Climate Change

Can Gurgaon follow Copenhagen?

The Danish capital has more bicycles than people

By Emmanuel D’Silva
Last Updated: Wednesday 30 September 2015

Bicycles parked outside a train station and separate bike lanes in Copenhagen      Credit: Emmanuel D'SilvaGurgaon made news by becoming the first major city in India to go “car-free” for a day on September 23. Delhi has announced it will follow on October 22. Sadly, no other city is joining in, including Mumbai.

Gurgaon plans to follow “no-car day” every Tuesday, while Delhi has opted for one ‘car-less’ day a month. Even if initial compliance is low, and the campaign is restricted to a few areas, its significance should not be underestimated in a country where a car is more often a status symbol than a means of transport.

Three days before Gurgaon took the bold step, I was in Copenhagen, Denmark, rated as “the most bike-friendly city in the world”. Copenhagen has a population of 562,000 compared with Gurgaon’s 876,000, but bicycles outnumber people in this Scandinavian city.

Copenhageners love their bikes; 50 per cent of the citizens cycle to work or school every day. Separate bicycle lanes cover over 390 km, giving Copenhagen the numero uno bike city position for 2014. The rich and the middle class, students and businessmen, young and old use this mode of transport. It is reported that 63 per cent of Danish MPs go to Parliament on their bikes!

City guide Laura pointed to a car park close to City Hall that had been closed. A thousand trees are to be planted and bike stands erected instead. “Parking in the city is virtually impossible and very expensive,” she added. If a car is a must, then you better buy an electric one to avoid stiff duties. A diesel or petrol version will cost 180 per cent in taxes.

What Copenhagen and Denmark are doing is worth noting for campaigners in India who want the public to use more public than private transport to reduce congestion and pollution. Policymakers in Denmark have been reminded of studies that show that for every kilometre cycled, society enjoys a net benefit of 23 cents, compared with a net loss of 16 cents for every kilometre traveled by car.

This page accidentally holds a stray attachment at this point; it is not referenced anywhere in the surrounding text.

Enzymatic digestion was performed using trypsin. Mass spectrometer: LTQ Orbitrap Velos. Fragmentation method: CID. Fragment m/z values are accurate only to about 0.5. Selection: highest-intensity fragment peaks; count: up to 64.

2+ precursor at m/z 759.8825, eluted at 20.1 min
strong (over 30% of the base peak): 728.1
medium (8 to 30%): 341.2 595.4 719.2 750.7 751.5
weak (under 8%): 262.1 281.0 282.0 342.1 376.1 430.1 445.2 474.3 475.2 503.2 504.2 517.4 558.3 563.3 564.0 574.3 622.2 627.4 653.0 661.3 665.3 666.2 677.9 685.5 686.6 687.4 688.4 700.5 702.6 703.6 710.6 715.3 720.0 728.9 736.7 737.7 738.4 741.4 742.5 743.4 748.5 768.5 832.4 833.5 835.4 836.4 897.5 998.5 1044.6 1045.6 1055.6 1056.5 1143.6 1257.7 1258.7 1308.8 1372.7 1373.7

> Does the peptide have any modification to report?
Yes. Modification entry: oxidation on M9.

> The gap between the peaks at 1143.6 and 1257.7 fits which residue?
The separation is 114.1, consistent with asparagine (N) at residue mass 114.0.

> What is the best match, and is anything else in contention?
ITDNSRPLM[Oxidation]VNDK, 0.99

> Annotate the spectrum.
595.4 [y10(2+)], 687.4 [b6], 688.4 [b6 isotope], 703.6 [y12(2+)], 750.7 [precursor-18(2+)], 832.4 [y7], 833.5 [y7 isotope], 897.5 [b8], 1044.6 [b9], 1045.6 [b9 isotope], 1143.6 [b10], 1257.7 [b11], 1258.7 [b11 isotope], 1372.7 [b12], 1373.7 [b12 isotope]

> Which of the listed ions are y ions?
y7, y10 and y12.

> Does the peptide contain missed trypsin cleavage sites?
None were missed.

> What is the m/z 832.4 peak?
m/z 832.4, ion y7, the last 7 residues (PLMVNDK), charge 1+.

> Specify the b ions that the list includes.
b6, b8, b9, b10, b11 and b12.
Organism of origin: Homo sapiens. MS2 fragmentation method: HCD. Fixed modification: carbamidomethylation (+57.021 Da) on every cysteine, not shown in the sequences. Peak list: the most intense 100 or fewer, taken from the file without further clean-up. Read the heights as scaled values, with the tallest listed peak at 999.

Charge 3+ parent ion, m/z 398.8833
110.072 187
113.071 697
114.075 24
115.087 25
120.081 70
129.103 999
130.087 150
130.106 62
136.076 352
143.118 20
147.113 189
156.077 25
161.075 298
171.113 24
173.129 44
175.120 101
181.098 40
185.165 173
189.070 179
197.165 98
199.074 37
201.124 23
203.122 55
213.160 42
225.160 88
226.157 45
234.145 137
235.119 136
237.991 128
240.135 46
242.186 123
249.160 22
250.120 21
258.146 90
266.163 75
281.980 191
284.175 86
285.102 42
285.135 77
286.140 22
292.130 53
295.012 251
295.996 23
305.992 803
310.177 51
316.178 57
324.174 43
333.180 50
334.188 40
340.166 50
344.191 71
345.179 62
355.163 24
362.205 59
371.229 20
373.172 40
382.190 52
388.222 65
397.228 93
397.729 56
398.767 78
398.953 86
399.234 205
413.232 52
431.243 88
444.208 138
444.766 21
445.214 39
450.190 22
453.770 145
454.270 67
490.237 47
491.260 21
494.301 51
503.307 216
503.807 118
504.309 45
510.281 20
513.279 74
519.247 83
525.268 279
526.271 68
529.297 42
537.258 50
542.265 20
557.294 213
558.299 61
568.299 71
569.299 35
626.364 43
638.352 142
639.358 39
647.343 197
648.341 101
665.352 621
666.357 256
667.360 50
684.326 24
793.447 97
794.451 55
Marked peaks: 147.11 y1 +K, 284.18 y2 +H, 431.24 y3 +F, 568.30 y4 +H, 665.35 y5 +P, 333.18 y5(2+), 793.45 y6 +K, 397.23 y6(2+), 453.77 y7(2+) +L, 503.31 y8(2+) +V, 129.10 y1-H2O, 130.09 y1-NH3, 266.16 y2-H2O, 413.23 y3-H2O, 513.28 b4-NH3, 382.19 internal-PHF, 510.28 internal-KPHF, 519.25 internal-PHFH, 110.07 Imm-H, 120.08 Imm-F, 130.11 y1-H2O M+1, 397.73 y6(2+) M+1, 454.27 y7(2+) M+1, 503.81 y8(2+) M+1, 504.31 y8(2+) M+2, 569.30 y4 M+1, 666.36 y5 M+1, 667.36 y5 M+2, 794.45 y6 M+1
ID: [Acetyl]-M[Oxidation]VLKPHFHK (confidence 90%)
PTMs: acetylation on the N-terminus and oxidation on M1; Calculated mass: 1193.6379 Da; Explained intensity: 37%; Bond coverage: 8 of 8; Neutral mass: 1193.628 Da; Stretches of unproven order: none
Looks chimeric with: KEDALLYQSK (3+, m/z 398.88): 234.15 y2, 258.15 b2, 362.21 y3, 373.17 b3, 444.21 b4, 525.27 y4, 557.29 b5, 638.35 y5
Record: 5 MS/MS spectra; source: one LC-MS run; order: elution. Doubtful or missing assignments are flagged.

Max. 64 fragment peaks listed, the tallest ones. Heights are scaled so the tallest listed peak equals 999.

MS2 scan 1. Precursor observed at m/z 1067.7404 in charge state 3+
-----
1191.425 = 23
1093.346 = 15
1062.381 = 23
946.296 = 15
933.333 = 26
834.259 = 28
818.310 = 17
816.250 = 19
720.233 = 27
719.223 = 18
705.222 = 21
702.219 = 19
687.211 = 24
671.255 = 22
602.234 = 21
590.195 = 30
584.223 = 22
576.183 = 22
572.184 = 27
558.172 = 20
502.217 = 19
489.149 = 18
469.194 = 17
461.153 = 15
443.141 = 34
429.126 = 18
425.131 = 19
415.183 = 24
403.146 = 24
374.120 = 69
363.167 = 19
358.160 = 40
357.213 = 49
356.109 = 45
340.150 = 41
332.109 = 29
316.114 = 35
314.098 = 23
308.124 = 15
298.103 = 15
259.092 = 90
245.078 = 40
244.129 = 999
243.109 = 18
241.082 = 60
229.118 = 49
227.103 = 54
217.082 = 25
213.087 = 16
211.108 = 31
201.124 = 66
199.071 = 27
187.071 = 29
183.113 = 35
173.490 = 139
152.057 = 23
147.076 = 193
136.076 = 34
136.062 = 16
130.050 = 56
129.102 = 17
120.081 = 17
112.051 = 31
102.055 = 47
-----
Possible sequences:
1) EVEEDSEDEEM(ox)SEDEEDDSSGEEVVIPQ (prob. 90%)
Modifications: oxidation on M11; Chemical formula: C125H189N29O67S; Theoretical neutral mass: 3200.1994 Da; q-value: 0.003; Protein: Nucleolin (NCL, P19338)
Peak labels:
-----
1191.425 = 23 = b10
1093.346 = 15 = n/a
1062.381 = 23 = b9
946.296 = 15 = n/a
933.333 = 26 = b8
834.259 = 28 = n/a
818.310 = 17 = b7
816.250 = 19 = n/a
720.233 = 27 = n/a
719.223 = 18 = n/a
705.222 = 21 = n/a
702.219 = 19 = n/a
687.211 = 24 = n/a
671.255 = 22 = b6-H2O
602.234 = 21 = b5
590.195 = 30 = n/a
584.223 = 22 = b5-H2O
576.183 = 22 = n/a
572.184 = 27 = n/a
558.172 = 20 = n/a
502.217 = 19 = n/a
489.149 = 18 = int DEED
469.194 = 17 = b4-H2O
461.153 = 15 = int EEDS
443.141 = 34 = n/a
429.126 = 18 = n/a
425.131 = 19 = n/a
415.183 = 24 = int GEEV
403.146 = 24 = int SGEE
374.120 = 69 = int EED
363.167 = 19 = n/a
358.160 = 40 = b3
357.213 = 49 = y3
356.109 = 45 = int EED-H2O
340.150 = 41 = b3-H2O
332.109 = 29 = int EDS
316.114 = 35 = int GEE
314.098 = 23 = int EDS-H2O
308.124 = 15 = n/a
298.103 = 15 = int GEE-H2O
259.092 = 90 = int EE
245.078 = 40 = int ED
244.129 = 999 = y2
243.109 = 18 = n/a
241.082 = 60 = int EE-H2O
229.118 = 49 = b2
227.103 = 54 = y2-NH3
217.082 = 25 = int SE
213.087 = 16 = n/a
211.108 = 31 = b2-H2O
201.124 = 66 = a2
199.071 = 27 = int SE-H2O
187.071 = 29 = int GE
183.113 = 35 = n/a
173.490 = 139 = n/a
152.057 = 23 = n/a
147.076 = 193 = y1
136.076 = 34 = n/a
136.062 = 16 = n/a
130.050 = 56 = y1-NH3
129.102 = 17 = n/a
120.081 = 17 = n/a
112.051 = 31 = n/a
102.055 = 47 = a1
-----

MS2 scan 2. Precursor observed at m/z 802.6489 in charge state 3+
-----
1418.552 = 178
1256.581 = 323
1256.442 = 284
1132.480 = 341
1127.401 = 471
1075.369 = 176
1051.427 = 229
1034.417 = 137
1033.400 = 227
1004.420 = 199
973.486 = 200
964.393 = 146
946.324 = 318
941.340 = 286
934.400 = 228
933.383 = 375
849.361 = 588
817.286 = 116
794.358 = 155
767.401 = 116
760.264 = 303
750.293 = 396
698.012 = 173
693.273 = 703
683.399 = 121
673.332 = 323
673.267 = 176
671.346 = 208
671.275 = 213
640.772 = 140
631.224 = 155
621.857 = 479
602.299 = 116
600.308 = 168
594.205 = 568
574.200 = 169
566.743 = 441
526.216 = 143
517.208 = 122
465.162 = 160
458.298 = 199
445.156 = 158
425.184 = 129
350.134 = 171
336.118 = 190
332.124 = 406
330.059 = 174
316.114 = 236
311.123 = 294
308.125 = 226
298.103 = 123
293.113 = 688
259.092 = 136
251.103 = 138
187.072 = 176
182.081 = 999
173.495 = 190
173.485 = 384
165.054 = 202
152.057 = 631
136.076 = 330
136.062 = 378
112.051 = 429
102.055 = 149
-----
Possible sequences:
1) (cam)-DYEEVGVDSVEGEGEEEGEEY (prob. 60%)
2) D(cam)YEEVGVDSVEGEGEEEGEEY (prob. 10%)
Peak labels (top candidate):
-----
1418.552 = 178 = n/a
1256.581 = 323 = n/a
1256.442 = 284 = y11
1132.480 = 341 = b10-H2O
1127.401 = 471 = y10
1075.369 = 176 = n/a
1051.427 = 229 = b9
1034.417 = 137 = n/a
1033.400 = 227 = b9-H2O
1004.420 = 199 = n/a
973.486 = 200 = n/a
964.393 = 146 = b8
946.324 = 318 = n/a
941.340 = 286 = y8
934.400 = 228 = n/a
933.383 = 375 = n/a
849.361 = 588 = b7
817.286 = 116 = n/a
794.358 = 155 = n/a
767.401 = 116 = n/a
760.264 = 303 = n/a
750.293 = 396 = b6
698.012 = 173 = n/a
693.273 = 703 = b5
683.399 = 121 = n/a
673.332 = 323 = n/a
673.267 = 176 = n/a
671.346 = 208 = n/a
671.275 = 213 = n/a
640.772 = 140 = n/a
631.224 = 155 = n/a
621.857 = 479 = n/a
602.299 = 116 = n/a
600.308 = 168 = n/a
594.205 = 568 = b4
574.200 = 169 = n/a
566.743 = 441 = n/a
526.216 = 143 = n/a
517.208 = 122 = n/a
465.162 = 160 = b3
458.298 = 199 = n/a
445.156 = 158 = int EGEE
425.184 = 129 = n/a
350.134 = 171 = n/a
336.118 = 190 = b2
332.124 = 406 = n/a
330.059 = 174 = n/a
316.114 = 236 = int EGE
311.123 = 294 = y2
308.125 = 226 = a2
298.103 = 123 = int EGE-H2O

Not surprisingly, the Danes have a long-term vision for a cleaner and healthier world. The government has announced its intention to become free of fossil fuels by 2050. The city of Copenhagen plans to be carbon-neutral by 2025. To achieve these goals, the country will double its output of wind power to reach 50 per cent of total energy by 2020, which analysts say will probably be reached ahead of schedule.

For Gurgaon and Delhi, understandably, the goals are modest: get people to think of public transport. But there is no reason why campaigners in these two cities cannot think big, while calibrating actions gradually. What Denmark has done is make people think about lifestyle changes. Switching cars for bikes is one such change.

A similar thinking is needed in India. Owning a car should not be mistaken for success, specially in Delhi where 1,400 new cars add to the pollution every day and the city has won the dubious distinction of being the most polluted on earth. Riding a bike to work or play should be promoted as being cool! Once a sufficient number of people take their bikes on the road, there will be pressure to improve infrastructure for alternative transport.                 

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  • The Raahgiri/car-free programs in Gurgaon (and elsewhere) are commendable efforts to bring awareness about the need to reduce automobiles and sharing the street. However, it isn't clear what are the desired outcomes of these programs. Right now they are perceived as festive events that are to be enjoyed. The activities that happen on the streets during these events are narrowly focused on car owning upper middle /middle class citizens. The shutting down of streets for other activities has been happening for a long time with roving bazaars, which have not been publicized as car-free, and they help several economic strata groups. To me, until these two programs are integrated, it is hard to foresee a continuation of political will for these car-free efforts. The temporary nature and the focused clientele of these programs also do not bode well for actual change in design of multi-modal networks as they don't help in highlighting the lack of connectivity in other modes of travel. Looking at the media posts for these, it seems that these are only seen as destinations rather than focusing on creating alternate modes of travel.

    Posted by: Bharat Singh | 4 years ago | Reply